I don’t really measure anything—I go by consistency and flavour. You be the judge! About a teaspoon of most ingredients, but a fair bit of mayonnaise (depending what you like) and a larger amount of tofu.
- Crumble up your desired amount of tofu into an average-sized bowl (depending on how much you’re making!).
- If you’re using leftover mashed potato, combine this with the tofu. If you’re using instant, you’d probably want to do that first, mixing the powder with hot water (but not too much, as we have other liquids to go in!).
- Heat your vegan butter in the microwave for 10-20 seconds, depending on your microwave; just enough to melt. If you’re using oil (which may change the flavour), you can skip this step.
- Combine potato, tofu, butter and all the other ingredients in the bowl; mix. From here on, it’s about adjusting: add more of the flavours and things you like more. I personally like to add a fair bit of nutritional yeast flakes, mayo and the turmeric; I just prefer the flavour. See what you like!
Optional: If you want to make curried eggs, add a bit of curry powder!
Serve this deliciousness however you like! Enjoy!
Six million animals will be tested on each year in Australia and New Zealand alone. In many cases, these animals are subject to a degree of pain and/or stress. Of these 6 million, nearly 26,000 will die, and a further 124,000 will experience major trauma—this includes being artificially induced with cancer, made to experience major infections, isolation as well as deprivation. More than a million will also experience a degree of stress and discomfort.
And the animals used would surprise you—of course, over a million of these are mice, but a whopping 765,000 are native mammals, including koalas, wallabies, possums and wombats. Cats and dogs are also commonly used.
But the problem is that most of us don’t even know we’re supporting animal cruelty. By purchasing and using these products, we are unknowingly supporting a culture that believes animal lives are less important than human lives—it’s supporting a culture that claims to love animals, yet has no problem with subjecting them to harm and abuse.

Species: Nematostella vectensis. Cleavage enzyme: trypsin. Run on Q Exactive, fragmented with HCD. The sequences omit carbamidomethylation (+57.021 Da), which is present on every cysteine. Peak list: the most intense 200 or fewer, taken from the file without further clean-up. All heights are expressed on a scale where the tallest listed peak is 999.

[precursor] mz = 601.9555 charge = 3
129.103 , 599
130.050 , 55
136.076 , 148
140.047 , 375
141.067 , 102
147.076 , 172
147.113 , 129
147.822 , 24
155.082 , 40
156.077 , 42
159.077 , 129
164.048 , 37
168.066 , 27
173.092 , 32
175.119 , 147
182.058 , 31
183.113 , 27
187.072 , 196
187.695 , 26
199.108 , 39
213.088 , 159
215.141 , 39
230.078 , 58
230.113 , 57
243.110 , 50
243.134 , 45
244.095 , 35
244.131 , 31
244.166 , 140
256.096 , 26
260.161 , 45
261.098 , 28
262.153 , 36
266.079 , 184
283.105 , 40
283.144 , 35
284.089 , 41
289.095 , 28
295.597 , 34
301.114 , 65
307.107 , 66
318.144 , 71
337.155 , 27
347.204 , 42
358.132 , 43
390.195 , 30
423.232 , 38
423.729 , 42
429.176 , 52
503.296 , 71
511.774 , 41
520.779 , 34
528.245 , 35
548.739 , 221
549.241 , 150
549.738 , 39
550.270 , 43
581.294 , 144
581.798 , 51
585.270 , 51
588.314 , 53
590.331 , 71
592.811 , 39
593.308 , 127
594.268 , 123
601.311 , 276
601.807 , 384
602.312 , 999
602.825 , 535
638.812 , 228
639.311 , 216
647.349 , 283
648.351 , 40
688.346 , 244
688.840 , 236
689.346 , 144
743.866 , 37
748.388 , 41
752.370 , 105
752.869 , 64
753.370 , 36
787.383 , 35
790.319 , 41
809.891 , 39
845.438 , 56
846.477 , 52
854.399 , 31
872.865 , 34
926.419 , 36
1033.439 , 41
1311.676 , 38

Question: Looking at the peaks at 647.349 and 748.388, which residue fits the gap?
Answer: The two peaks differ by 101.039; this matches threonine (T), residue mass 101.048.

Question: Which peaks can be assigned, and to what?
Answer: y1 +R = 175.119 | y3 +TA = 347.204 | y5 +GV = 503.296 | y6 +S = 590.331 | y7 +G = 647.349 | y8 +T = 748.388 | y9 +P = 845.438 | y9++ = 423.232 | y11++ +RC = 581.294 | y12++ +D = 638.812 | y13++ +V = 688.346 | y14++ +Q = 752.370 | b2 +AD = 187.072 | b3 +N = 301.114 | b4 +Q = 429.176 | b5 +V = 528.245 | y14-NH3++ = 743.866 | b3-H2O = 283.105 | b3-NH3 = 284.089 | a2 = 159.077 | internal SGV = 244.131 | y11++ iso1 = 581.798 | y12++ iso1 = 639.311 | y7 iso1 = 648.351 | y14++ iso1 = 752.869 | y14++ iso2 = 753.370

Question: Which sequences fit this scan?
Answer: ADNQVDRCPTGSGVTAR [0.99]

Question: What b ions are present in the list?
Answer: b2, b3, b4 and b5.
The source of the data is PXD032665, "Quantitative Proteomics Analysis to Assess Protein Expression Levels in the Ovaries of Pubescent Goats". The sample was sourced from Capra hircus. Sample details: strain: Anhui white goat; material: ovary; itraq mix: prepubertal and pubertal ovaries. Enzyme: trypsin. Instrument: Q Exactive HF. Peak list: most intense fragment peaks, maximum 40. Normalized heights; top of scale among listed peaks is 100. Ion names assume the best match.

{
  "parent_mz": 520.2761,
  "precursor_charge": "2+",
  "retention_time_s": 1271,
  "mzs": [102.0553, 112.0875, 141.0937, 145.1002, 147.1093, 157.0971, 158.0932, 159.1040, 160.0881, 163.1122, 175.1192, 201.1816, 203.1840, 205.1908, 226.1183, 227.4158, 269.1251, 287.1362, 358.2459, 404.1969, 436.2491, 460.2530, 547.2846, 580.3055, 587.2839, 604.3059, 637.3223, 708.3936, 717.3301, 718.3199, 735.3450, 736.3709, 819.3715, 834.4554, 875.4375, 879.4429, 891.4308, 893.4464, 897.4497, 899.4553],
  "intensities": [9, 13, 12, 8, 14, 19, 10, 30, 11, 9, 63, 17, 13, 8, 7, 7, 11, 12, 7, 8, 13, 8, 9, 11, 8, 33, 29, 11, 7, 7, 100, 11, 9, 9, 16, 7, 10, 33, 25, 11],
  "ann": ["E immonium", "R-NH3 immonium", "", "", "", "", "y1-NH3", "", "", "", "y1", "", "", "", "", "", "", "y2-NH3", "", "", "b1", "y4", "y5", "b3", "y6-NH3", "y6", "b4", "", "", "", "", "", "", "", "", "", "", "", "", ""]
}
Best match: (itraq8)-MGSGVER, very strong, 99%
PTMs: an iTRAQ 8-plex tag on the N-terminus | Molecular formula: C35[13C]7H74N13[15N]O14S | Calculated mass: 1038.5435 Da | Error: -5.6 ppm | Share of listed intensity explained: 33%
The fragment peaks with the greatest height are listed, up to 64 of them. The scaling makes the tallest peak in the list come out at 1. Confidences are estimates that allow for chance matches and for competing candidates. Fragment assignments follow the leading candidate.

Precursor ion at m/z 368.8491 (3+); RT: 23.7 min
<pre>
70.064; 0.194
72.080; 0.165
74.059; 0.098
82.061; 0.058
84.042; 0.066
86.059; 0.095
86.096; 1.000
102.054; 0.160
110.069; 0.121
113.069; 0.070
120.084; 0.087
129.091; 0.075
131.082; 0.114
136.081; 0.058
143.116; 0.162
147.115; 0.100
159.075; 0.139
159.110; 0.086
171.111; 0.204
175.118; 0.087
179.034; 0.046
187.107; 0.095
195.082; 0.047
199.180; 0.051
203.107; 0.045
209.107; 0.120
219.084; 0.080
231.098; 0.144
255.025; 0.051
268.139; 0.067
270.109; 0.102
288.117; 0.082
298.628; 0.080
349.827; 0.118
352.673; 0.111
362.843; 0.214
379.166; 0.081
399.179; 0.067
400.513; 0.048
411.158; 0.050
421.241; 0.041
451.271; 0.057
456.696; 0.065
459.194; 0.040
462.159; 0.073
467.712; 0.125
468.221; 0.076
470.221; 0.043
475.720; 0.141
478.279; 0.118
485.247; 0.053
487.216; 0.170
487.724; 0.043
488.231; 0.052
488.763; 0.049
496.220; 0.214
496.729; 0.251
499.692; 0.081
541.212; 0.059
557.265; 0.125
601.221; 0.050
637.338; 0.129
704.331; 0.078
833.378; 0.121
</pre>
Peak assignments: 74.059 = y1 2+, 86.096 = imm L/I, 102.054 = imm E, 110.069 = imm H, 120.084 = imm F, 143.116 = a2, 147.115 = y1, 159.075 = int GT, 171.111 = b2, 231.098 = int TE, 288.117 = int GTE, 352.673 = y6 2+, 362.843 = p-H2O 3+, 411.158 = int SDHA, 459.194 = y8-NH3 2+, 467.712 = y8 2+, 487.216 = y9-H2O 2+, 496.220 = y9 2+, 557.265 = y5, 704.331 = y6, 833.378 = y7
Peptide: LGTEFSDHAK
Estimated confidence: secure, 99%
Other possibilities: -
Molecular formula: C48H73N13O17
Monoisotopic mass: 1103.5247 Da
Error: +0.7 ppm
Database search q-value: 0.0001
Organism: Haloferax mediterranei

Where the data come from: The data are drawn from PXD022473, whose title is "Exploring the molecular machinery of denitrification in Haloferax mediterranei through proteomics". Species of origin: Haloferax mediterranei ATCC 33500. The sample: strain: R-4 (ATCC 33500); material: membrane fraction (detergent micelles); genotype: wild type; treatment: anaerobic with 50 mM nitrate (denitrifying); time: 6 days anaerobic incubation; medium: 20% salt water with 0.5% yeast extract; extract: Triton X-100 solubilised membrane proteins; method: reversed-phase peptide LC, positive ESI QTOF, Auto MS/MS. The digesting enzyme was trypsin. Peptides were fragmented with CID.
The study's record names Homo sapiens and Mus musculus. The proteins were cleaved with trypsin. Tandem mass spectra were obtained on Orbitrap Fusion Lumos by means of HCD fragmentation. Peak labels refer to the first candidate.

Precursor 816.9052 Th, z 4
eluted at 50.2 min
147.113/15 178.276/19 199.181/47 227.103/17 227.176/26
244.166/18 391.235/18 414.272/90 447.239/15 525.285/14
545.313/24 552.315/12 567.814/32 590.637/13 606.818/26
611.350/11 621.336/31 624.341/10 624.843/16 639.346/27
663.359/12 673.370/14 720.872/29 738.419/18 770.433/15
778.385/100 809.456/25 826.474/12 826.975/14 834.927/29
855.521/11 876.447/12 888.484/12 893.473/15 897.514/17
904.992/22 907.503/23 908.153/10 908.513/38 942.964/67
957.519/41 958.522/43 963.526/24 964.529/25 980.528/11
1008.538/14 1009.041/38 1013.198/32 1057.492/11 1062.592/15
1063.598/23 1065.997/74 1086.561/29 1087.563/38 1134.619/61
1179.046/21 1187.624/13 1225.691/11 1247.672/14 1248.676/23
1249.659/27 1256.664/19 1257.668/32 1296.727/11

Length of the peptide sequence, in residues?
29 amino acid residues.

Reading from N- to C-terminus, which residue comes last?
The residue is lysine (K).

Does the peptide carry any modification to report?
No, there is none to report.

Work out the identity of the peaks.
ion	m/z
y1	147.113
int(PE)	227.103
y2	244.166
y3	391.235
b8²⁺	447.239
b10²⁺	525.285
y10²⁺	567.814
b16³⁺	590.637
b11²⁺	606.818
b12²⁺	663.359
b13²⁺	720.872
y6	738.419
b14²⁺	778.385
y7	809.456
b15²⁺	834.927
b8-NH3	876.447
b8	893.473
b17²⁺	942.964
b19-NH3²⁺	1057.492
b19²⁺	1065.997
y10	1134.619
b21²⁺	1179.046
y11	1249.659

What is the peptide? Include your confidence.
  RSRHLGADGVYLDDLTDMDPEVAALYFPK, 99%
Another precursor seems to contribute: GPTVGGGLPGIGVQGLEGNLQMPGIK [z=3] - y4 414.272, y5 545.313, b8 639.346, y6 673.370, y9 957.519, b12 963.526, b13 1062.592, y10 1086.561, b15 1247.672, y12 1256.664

We know this is so utterly wrong—so what can we do about it?
As with any kind of advocacy, education is key. Educate yourselves on the products you’re using—and what products test on animals. Cleaning products that test on animals include Ajax, Glen 20, Finish, Windex, Raid, Duck, Dettol, Oral B, Gillette and impulse. Cosmetic offenders include Max Factor, Maybeline, MAC, L’Oreal, Estee Lauder, Cover Girl, Clinique, Mary Kay, Avon, Clearasil, Napoleon and Elizabeth Arden.
Most of these things live either under my sink or in my make-up bag. But since becoming aware of the issue, I’ve sought out cruelty-free alternatives that are AWESOME. The Choose Cruelty Free app is a great place to start, as is good old Google. Fear not about compromising on quality; I’ve made myself a Guinea pig so you don’t have to.
Here are my top cruelty-free cosmetics you should DEFINITELY try:
Lush are an Australian company which makes hand-made cosmetics and body care products—and they are ABSOLUTELY AMAZING! I’m currently using their skin care products, soaps, bath bombs and some cosmetics. Everything leaves me feeling clean, relaxed, soft and fragrant. Their facial cleanser, spot treatment and moisturiser has done amazing things for my oily, acne-prone skin; and I especially love their bottled lip colours. Surprisingly, they do have a fair bit of staying power—though beware: they tend to smudge easy!